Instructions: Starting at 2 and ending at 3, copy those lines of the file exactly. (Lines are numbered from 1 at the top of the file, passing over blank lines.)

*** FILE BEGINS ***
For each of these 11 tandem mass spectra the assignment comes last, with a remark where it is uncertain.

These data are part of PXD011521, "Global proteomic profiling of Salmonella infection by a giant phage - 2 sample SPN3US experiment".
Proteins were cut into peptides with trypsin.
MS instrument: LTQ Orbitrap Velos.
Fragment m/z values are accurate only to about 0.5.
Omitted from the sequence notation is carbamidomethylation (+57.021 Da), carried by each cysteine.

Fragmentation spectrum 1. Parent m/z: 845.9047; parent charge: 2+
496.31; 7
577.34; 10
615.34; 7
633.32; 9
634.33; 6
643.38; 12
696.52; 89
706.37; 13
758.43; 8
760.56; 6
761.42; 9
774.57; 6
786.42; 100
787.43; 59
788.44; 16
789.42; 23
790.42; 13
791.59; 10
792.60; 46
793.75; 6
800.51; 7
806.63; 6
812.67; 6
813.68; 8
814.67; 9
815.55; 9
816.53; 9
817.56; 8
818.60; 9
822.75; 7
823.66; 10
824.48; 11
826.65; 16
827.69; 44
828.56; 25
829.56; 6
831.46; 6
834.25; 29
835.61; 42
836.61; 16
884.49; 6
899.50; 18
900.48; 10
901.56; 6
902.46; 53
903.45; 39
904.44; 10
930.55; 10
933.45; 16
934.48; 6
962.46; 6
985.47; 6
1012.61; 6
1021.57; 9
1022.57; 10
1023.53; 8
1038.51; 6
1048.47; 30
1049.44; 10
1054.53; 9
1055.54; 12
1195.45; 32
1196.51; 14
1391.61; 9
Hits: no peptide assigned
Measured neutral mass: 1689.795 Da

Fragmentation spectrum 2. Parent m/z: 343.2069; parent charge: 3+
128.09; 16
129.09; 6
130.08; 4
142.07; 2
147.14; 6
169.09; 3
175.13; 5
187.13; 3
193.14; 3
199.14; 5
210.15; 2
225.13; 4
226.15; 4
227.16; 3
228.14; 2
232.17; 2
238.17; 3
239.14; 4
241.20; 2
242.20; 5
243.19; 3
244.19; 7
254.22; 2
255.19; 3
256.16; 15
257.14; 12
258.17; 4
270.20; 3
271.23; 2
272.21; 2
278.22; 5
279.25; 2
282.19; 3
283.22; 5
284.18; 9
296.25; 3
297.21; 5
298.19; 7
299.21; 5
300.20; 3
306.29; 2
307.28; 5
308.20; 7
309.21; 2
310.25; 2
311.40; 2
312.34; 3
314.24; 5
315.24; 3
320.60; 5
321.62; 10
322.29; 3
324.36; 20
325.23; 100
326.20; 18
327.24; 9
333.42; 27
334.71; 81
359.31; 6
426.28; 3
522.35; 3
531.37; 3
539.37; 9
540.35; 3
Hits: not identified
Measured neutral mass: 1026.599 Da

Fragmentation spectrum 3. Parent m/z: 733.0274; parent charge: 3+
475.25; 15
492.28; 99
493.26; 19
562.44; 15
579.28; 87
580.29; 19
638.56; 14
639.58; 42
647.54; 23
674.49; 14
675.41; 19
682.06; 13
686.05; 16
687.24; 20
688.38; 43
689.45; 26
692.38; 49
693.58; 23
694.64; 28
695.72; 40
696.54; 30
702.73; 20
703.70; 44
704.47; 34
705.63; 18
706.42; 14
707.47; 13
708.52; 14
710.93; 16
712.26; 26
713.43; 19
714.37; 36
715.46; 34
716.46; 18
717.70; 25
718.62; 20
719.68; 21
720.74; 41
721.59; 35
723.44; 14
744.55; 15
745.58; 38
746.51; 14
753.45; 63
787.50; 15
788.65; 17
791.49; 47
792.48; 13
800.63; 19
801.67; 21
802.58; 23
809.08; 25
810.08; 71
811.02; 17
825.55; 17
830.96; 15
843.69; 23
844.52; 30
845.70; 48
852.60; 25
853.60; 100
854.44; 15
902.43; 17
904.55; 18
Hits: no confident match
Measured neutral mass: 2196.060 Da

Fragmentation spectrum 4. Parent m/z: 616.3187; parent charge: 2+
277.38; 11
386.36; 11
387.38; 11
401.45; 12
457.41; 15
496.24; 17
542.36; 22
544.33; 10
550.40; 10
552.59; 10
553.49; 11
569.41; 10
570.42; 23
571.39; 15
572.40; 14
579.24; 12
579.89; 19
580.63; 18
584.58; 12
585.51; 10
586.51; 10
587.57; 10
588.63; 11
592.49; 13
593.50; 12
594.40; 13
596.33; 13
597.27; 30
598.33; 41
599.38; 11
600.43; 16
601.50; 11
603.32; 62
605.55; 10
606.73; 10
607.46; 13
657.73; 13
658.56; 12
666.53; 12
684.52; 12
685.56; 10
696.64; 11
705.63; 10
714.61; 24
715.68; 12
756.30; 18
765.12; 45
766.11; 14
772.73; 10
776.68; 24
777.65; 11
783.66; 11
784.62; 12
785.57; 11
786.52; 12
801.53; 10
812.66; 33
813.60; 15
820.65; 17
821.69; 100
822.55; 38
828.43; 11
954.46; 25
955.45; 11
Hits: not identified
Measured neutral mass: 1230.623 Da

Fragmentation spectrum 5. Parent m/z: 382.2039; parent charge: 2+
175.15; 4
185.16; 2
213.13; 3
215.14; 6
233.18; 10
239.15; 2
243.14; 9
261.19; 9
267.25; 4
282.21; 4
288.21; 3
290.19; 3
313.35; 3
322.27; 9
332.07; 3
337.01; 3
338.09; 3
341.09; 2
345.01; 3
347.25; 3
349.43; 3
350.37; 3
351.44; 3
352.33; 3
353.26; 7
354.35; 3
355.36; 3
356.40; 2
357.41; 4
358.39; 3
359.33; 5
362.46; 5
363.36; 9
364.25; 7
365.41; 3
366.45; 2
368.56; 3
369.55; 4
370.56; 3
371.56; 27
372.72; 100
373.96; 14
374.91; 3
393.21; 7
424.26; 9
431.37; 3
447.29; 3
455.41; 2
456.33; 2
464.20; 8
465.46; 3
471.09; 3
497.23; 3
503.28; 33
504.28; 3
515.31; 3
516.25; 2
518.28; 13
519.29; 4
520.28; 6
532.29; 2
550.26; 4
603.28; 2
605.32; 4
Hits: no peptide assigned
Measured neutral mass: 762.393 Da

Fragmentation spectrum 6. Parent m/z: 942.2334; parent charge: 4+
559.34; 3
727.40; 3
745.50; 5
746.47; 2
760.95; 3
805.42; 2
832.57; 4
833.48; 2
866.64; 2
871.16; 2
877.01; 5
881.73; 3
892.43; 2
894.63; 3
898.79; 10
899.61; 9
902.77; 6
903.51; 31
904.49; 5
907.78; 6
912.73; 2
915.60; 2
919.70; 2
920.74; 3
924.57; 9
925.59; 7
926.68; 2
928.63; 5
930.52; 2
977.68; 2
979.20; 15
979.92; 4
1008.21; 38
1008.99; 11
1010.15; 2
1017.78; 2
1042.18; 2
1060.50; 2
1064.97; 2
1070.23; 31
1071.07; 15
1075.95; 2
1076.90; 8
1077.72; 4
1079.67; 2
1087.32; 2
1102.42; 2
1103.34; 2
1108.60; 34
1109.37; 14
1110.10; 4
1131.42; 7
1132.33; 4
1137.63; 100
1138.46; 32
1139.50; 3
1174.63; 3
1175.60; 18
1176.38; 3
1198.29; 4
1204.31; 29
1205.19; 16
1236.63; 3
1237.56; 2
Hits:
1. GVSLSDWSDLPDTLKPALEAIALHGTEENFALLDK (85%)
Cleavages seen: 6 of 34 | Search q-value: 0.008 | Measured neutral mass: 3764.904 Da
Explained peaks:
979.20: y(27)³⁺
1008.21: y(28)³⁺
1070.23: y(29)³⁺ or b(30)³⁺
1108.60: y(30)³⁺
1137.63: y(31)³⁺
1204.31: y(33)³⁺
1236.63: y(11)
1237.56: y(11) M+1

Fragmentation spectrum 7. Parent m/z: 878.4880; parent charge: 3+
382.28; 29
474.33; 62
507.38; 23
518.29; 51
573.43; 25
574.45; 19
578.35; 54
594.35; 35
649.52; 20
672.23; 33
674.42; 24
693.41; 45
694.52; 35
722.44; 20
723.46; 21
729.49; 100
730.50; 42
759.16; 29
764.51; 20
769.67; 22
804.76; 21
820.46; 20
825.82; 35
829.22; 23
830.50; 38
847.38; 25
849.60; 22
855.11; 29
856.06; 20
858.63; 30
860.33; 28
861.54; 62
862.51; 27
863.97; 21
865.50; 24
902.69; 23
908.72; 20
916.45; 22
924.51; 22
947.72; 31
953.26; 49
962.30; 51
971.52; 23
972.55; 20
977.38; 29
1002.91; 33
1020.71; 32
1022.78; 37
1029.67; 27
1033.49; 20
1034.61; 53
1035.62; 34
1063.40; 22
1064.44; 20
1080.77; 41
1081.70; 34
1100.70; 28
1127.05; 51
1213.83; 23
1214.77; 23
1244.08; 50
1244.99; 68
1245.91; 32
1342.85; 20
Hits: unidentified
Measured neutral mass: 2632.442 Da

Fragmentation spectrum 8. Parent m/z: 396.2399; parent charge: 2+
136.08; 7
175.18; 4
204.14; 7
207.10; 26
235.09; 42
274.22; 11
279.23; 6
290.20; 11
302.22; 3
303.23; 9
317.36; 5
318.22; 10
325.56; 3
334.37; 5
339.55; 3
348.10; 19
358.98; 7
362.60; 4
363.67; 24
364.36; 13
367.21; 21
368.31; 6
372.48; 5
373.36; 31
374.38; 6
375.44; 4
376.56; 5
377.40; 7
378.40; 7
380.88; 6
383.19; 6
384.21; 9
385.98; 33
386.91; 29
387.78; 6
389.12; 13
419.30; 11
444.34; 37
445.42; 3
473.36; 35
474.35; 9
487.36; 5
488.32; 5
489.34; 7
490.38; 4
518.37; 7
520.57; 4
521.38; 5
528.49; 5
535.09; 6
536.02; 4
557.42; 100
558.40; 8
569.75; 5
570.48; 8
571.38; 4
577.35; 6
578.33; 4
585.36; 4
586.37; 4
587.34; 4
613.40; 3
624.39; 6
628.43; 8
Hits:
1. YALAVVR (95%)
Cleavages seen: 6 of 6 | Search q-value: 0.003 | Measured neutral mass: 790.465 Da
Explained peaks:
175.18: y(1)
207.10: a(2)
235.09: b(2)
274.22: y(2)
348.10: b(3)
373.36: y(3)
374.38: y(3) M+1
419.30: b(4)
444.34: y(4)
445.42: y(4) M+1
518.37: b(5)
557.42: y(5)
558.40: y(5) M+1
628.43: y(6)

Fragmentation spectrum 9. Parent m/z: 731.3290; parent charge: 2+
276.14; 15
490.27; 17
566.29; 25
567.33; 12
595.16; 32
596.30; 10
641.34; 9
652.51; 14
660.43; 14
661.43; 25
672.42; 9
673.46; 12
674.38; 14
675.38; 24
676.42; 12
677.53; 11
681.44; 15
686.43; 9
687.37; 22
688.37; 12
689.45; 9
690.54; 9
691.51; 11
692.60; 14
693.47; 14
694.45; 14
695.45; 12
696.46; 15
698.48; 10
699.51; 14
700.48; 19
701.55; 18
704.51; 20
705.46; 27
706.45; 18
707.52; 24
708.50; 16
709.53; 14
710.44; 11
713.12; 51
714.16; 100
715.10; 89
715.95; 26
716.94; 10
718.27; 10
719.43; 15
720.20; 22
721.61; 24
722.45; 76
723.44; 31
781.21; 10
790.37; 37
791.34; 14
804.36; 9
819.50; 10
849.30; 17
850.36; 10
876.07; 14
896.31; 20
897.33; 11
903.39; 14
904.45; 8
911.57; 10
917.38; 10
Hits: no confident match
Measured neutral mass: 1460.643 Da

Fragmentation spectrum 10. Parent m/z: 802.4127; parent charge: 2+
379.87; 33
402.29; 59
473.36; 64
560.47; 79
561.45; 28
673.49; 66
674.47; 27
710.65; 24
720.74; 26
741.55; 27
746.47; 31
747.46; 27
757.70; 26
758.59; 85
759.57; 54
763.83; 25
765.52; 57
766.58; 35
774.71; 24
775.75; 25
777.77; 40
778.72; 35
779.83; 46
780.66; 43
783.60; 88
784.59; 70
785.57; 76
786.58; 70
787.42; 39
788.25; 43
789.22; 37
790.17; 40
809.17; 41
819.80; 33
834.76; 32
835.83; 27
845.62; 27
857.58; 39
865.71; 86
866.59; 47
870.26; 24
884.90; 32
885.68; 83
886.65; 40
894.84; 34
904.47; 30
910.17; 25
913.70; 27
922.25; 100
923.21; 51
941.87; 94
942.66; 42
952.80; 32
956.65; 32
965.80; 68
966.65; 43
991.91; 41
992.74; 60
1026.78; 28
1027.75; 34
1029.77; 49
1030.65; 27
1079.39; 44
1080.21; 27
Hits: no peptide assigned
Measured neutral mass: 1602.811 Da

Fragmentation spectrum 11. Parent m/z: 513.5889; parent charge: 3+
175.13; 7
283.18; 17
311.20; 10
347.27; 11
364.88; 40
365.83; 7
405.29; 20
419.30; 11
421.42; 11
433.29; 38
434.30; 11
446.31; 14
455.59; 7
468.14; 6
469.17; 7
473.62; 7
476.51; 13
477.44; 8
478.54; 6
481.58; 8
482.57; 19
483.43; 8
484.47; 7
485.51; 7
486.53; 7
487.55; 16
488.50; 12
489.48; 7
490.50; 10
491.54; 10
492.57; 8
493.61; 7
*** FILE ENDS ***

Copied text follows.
These data are part of PXD011521, "Global proteomic profiling of Salmonella infection by a giant phage - 2 sample SPN3US experiment".
Proteins were cut into peptides with trypsin.